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Bridging the μhz Gap in the Gravitational-Wave Landscape with Binary Resonances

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Original languageEnglish
Article number101103
JournalPhysical Review Letters
Issue number10
Published11 Mar 2022

Bibliographical note

Funding Information: We thank Vitor Cardoso, Jordi Miralda-Escudé, James Millen, Joe Romano, and two anonymous referees for valuable feedback on this work. We are grateful to Richard Brito for sharing with us the SGWB spectra from ultralight bosons shown in Fig. , and to Marek Lewicki for providing us with the AION-km PI curve and enlightening us about FOPTs. We acknowledge the use of numpy and scipy in our python code, as well as the MCMC sampler emcee in producing the FOPT exclusion regions. Figure , and Figs. 1–3 in the Supplemental Material, were produced using matplotlib , while Fig. was produced using corner . py . A. C. J. was supported by King’s College London through a Graduate Teaching Scholarship. D. B. is supported by a Ayuda Beatriz Galindo Senior from the Spanish Ministerio de Universidades, Grant No. BG20/00228. D. B. acknowledges support from the Fundación Jesus Serra and the Instituto de Astrofísica de Canarias under the Visiting Researcher Programme 2021 agreed between both institutions. D. B. also acknowledges the hospitality of the Theoretical Physics Department of Universidad de Zaragoza. Publisher Copyright: © 2022 American Physical Society.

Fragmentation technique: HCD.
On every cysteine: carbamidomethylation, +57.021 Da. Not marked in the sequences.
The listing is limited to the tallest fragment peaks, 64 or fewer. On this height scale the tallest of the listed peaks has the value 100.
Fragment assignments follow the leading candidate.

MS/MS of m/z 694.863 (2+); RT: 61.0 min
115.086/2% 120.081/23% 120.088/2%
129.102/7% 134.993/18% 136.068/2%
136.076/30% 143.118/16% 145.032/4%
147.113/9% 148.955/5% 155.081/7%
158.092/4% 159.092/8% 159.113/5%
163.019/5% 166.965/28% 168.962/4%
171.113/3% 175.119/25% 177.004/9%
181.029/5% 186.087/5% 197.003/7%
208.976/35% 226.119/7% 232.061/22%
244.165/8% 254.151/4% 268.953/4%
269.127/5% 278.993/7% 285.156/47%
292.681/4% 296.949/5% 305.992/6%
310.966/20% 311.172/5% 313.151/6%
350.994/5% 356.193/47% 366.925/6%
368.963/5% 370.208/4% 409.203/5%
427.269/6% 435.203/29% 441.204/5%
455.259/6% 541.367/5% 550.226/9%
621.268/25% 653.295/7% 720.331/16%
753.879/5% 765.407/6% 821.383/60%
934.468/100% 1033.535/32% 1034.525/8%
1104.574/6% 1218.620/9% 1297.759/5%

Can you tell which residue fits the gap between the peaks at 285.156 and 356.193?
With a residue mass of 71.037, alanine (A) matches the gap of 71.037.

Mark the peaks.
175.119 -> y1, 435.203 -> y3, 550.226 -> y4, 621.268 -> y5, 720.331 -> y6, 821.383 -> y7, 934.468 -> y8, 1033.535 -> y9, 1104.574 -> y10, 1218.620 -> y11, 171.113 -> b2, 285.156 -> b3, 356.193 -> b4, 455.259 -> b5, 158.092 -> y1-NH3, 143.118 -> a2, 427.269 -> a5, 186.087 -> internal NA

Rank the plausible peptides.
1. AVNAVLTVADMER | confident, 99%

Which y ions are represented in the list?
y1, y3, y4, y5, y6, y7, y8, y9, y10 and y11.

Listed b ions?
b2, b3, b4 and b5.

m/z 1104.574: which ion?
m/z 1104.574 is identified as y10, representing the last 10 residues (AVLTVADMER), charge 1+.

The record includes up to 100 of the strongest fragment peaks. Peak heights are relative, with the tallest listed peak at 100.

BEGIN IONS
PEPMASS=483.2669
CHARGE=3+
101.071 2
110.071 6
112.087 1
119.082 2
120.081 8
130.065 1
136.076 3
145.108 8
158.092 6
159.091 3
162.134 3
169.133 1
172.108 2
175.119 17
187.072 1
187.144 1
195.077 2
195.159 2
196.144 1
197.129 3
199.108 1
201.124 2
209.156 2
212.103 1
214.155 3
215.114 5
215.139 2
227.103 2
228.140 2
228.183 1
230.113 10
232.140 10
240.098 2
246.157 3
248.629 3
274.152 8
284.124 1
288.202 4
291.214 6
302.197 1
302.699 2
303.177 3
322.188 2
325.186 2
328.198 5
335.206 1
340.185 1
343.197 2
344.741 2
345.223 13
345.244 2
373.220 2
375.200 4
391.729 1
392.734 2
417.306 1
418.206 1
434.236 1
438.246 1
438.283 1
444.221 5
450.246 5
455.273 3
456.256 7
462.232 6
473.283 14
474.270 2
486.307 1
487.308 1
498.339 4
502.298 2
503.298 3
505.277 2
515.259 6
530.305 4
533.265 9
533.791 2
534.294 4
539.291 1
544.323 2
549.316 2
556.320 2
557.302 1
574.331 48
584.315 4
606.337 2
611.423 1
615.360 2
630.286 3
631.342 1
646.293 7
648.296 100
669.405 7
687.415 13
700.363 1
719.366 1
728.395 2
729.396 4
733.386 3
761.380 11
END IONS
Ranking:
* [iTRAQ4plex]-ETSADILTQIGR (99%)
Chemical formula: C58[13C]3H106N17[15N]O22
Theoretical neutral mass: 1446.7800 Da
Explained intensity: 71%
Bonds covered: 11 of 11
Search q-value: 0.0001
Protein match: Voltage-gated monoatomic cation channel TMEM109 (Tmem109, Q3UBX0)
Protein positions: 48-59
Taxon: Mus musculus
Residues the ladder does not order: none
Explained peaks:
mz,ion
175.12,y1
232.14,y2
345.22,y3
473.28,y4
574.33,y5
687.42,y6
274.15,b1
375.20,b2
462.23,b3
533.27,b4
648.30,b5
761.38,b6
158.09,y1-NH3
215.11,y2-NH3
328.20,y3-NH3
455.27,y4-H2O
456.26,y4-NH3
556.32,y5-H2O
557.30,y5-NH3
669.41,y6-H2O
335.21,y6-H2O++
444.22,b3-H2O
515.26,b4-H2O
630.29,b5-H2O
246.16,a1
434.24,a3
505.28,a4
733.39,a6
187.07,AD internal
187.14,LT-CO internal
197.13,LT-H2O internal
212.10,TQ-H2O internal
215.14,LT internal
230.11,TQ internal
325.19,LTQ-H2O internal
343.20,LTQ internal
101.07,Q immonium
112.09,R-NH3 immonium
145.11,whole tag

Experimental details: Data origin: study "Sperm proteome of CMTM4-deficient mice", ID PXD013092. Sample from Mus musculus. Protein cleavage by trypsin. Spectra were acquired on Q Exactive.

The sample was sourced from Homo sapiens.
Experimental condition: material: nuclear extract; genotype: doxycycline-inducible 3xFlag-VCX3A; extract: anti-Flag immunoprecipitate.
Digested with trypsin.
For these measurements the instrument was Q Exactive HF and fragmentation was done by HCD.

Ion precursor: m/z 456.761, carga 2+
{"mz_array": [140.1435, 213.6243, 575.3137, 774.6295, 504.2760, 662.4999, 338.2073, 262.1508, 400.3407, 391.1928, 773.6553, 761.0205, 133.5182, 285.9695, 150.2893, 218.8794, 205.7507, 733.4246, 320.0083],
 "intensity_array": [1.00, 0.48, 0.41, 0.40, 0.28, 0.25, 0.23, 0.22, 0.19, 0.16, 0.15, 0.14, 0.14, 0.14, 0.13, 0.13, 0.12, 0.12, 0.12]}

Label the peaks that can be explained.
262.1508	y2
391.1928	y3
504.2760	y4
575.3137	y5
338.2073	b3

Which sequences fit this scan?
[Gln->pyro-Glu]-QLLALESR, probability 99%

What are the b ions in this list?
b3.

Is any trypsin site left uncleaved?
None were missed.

King's Authors


Gravitational-wave (GW) astronomy is transforming our understanding of the Universe by probing phenomena invisible to electromagnetic observatories. A comprehensive exploration of the GW frequency spectrum is essential to fully harness this potential. Remarkably, current methods have left the μHz frequency band almost untouched. Here, we show that this μHz gap can be filled by searching for deviations in the orbits of binary systems caused by their resonant interaction with GWs. In particular, we show that laser ranging of the Moon and artificial satellites around the Earth, as well as timing of binary pulsars, may discover the first GW signals in this band, or otherwise set stringent new constraints. To illustrate the discovery potential of these binary resonance searches, we consider the GW signal from a cosmological first-order phase transition, showing that our methods will probe models of the early Universe that are inaccessible to any other near-future GW mission. We also discuss how our methods can shed light on the possible GW signal detected by NANOGrav, either constraining its spectral properties or even giving an independent confirmation.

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